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      Decoding tumour phenotype by noninvasive imaging using a quantitative radiomics approach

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          Abstract

          Human cancers exhibit strong phenotypic differences that can be visualized noninvasively by medical imaging. Radiomics refers to the comprehensive quantification of tumour phenotypes by applying a large number of quantitative image features. Here we present a radiomic analysis of 440 features quantifying tumour image intensity, shape and texture, which are extracted from computed tomography data of 1,019 patients with lung or head-and-neck cancer. We find that a large number of radiomic features have prognostic power in independent data sets of lung and head-and-neck cancer patients, many of which were not identified as significant before. Radiogenomics analysis reveals that a prognostic radiomic signature, capturing intratumour heterogeneity, is associated with underlying gene-expression patterns. These data suggest that radiomics identifies a general prognostic phenotype existing in both lung and head-and-neck cancer. This may have a clinical impact as imaging is routinely used in clinical practice, providing an unprecedented opportunity to improve decision-support in cancer treatment at low cost.

          Abstract

          An individual tumour is often heterogeneous and its various features can be visualised noninvasively using medical imaging. Here, the authors analyse large computed tomography data sets using radiomic algorithms to identify heterogeneity, and find that some of these tumour features have prognostic value across cancer types.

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          Most cited references13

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          Intratumor heterogeneity characterized by textural features on baseline 18F-FDG PET images predicts response to concomitant radiochemotherapy in esophageal cancer.

          (18)F-FDG PET is often used in clinical routine for diagnosis, staging, and response to therapy assessment or prediction. The standardized uptake value (SUV) in the primary or regional area is the most common quantitative measurement derived from PET images used for those purposes. The aim of this study was to propose and evaluate new parameters obtained by textural analysis of baseline PET scans for the prediction of therapy response in esophageal cancer. Forty-one patients with newly diagnosed esophageal cancer treated with combined radiochemotherapy were included in this study. All patients underwent pretreatment whole-body (18)F-FDG PET. Patients were treated with radiotherapy and alkylatinlike agents (5-fluorouracil-cisplatin or 5-fluorouracil-carboplatin). Patients were classified as nonresponders (progressive or stable disease), partial responders, or complete responders according to the Response Evaluation Criteria in Solid Tumors. Different image-derived indices obtained from the pretreatment PET tumor images were considered. These included usual indices such as maximum SUV, peak SUV, and mean SUV and a total of 38 features (such as entropy, size, and magnitude of local and global heterogeneous and homogeneous tumor regions) extracted from the 5 different textures considered. The capacity of each parameter to classify patients with respect to response to therapy was assessed using the Kruskal-Wallis test (P < 0.05). Specificity and sensitivity (including 95% confidence intervals) for each of the studied parameters were derived using receiver-operating-characteristic curves. Relationships between pairs of voxels, characterizing local tumor metabolic nonuniformities, were able to significantly differentiate all 3 patient groups (P < 0.0006). Regional measures of tumor characteristics, such as size of nonuniform metabolic regions and corresponding intensity nonuniformities within these regions, were also significant factors for prediction of response to therapy (P = 0.0002). Receiver-operating-characteristic curve analysis showed that tumor textural analysis can provide nonresponder, partial-responder, and complete-responder patient identification with higher sensitivity (76%-92%) than any SUV measurement. Textural features of tumor metabolic distribution extracted from baseline (18)F-FDG PET images allow for the best stratification of esophageal carcinoma patients in the context of therapy-response prediction.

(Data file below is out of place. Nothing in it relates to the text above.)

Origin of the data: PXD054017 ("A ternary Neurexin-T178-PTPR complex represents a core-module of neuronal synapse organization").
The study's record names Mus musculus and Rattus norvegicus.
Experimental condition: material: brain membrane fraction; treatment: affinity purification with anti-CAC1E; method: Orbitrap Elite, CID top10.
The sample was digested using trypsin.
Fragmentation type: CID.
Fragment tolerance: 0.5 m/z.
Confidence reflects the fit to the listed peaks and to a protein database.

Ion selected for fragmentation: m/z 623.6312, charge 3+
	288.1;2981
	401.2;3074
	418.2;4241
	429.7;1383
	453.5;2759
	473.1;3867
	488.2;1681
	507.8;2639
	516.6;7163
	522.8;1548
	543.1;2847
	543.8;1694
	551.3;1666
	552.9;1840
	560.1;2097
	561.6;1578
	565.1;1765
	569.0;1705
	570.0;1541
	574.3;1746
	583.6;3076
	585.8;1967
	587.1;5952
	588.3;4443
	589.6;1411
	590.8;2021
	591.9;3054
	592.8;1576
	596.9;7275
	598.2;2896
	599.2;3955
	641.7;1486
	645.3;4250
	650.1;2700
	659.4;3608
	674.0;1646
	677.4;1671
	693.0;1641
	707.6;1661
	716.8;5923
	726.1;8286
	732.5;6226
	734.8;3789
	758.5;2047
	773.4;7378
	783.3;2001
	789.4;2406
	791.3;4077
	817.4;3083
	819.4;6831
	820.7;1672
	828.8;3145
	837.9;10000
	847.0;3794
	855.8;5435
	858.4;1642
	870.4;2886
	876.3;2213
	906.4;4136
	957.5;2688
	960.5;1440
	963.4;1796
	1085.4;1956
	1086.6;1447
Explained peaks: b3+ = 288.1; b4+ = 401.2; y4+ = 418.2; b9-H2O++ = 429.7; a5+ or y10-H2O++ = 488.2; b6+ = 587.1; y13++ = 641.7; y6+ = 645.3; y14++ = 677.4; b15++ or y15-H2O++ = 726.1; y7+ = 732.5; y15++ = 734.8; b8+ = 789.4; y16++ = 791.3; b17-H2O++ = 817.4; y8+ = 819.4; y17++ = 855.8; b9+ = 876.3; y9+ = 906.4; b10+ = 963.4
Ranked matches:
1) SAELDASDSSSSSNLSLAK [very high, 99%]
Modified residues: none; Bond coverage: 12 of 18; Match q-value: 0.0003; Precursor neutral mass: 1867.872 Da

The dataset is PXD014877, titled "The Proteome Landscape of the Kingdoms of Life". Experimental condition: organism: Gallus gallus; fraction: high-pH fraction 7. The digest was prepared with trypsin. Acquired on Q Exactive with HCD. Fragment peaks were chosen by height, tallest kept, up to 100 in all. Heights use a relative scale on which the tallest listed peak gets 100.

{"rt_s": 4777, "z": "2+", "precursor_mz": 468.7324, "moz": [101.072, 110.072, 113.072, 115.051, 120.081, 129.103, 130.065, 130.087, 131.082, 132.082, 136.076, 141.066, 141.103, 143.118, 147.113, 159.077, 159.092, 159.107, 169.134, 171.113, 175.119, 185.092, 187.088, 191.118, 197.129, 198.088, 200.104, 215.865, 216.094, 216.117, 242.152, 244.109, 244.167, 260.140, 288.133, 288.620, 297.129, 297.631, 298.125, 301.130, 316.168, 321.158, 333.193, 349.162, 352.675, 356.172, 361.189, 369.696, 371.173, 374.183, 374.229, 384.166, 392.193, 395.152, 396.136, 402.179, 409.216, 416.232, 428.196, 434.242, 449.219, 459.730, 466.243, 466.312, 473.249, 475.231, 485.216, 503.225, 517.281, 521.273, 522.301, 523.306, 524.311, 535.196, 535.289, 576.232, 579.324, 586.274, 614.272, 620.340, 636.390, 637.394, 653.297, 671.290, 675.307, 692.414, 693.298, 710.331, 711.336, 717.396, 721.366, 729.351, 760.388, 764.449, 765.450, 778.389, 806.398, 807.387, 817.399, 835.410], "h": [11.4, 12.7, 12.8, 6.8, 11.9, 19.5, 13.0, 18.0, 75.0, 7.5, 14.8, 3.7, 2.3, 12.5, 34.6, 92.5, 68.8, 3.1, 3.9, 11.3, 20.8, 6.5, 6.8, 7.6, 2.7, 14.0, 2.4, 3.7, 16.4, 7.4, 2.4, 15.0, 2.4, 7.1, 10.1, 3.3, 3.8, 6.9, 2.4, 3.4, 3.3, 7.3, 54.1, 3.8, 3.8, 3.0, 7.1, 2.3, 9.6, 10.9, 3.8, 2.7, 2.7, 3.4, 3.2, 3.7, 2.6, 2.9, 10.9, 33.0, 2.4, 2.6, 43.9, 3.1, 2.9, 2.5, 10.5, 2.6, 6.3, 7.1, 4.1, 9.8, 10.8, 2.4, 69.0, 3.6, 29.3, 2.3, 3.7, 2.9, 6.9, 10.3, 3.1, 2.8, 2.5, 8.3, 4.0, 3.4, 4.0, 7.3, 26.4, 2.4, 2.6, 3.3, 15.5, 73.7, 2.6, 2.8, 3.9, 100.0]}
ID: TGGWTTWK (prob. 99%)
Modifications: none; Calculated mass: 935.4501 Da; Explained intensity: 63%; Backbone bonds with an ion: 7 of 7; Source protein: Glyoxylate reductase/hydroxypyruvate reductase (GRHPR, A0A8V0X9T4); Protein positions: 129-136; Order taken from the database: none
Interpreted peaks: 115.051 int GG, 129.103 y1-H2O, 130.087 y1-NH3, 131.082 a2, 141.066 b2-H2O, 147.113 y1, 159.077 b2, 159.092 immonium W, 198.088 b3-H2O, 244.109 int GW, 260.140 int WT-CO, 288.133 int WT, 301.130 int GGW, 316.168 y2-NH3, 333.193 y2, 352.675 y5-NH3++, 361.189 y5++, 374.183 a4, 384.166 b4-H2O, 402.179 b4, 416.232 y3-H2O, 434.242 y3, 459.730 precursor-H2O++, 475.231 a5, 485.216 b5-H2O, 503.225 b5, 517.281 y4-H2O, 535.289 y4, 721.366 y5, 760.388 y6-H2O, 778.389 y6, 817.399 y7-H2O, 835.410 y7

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            Decoding global gene expression programs in liver cancer by noninvasive imaging.